Bartenfelder meets with black legislators over ag bills

Associate Editor

ANNAPOLIS, Md. (March 15, 2016) — State Agriculture Secretary Joe Bartenfelder met with black legislators last week to discuss the impact unfriendly farming bills have on Eastern Shore’s minorities, state agriculture officials said.
Bartenfelder spoke to the Legislative Black Caucus of Maryland on Thursday, March 10, about bills under consideration this session — including the controversial Poultry Litter Management Act — that have aggravated farmers and agriculture representatives who say the legislation could further harm an industry already struggling to navigate a growing maze of local, state and federal regulations, said Jason Schellhardt, an agriculture department spokesperson.
The meeting also occurred days after Allen Harim Foods announced the closure of its 71-year-old Cordova processing facility as it moves those operations to Delaware.
Most of the plant’s employees are African American, said Jim Eichhorst, deputy agriculture secretary, while discussing Bartenfelder’s meeting with the Maryland Agricultural Commission on March 9.
“The poultry industry does employ a lot of (the caucus’) constituents,” Schellhardt said.
The department and Delmarva farming interests have fought numerous bills over the last several years sponsored or supported by African American legislators largely from districts with little agricultural activity. Del. Mary L. Washington, D-Baltimore, is sponsoring a bill called the Farmers’ Rights Act that seeks to legislate new protections for farmers in contracts with their poultry integrators.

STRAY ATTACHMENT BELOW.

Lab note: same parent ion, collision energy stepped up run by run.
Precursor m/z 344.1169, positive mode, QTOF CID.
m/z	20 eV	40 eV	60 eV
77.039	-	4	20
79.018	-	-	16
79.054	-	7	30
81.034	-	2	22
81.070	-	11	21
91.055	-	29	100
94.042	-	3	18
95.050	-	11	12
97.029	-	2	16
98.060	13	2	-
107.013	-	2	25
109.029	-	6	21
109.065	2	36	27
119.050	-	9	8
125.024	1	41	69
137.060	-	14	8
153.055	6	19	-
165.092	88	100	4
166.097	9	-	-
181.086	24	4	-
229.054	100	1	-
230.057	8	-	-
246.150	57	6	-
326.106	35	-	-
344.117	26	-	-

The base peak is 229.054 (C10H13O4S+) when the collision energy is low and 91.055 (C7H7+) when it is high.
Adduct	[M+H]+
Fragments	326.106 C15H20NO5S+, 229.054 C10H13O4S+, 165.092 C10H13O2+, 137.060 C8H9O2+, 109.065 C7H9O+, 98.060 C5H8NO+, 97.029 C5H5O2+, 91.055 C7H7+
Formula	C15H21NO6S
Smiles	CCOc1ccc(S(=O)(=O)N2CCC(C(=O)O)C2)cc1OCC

The Maryland Farm Bureau and other agricultural organizations oppose the bill.
Last year, the industry protested a bill sponsored by Jay Walker — a black delegate from Prince George’s County — that sought to repeal a state sales tax exemption on agricultural products. Walker said he intended to redirect that money — more than $200 million — to schools. Agriculture officials said they feared the bill would have a disastrous effect on the industry. The bill died in committee.
The Poultry Litter Management Act, which would force poultry integrators rather than the state to take over the management of unused poultry litter created on their farms, is cosponsored in the House and Senate by many black legislators from Prince George’s to Baltimore counties.
In an e-mailed statement to The Delmarva Farmer, Bartenfelder said the meeting was the most recent in a series with legislators regarding the importance of the Shore’s poultry industry.